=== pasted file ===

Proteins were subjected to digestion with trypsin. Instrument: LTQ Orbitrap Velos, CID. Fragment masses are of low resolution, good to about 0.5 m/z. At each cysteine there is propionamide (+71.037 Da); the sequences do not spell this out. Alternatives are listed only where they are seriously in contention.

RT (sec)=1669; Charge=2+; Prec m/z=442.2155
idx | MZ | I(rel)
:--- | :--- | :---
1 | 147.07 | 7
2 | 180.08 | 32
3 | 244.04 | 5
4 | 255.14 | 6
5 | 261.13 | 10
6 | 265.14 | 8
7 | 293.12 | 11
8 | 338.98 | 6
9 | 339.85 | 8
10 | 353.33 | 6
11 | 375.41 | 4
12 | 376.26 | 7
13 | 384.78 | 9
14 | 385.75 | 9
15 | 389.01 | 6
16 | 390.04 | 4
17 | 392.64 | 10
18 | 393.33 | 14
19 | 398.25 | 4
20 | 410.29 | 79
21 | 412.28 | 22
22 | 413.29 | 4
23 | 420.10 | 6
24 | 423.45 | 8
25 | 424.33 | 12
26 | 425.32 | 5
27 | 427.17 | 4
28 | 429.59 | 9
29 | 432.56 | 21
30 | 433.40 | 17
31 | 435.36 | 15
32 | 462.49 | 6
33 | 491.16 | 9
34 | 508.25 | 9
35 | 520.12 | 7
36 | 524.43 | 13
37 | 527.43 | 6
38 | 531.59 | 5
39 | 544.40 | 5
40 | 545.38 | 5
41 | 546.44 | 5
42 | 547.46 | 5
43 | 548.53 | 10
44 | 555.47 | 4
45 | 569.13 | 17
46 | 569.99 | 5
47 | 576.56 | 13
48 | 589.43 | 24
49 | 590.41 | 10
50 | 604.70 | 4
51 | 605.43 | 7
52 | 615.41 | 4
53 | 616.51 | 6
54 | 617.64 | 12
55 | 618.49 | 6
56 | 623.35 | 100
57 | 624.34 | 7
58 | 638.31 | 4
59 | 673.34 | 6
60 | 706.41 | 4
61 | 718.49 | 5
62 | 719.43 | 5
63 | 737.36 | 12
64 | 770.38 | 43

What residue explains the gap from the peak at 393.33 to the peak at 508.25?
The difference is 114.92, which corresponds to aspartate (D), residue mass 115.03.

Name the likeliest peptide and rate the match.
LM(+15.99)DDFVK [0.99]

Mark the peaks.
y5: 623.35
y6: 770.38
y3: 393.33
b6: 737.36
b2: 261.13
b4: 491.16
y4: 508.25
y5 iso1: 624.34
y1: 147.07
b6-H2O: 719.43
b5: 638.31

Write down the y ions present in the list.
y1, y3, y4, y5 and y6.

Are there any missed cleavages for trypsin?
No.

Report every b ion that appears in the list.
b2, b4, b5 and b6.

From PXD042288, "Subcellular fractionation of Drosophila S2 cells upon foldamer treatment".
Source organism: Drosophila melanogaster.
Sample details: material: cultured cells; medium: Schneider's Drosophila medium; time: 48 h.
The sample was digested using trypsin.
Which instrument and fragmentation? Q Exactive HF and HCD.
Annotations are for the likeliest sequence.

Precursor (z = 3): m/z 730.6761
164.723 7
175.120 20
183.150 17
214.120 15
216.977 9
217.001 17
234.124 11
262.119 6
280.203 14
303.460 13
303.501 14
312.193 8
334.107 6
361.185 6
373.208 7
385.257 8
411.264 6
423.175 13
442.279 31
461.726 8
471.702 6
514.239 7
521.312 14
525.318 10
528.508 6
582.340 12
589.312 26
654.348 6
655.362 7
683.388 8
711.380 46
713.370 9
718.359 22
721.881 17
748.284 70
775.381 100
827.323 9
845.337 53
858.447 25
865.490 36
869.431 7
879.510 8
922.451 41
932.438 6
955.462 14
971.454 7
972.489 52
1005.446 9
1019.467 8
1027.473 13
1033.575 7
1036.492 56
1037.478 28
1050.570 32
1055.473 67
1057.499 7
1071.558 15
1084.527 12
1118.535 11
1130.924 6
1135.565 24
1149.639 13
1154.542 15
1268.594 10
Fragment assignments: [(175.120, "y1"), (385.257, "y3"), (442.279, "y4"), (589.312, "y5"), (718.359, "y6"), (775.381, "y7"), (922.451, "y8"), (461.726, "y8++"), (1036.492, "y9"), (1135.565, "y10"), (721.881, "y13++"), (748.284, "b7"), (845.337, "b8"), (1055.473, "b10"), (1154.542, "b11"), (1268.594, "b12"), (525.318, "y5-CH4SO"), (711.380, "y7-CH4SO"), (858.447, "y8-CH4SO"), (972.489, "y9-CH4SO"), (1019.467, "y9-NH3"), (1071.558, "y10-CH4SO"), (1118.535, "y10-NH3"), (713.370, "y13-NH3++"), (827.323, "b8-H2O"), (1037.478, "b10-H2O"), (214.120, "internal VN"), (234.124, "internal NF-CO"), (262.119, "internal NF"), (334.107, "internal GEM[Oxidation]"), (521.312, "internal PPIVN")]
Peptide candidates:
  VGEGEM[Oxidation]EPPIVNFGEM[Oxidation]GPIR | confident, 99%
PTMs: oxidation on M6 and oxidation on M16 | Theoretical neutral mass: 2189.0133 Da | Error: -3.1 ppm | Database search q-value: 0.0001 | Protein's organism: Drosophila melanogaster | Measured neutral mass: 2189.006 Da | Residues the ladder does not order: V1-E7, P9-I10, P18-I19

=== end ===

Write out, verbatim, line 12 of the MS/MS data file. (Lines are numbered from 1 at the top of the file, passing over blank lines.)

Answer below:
8 | 338.98 | 6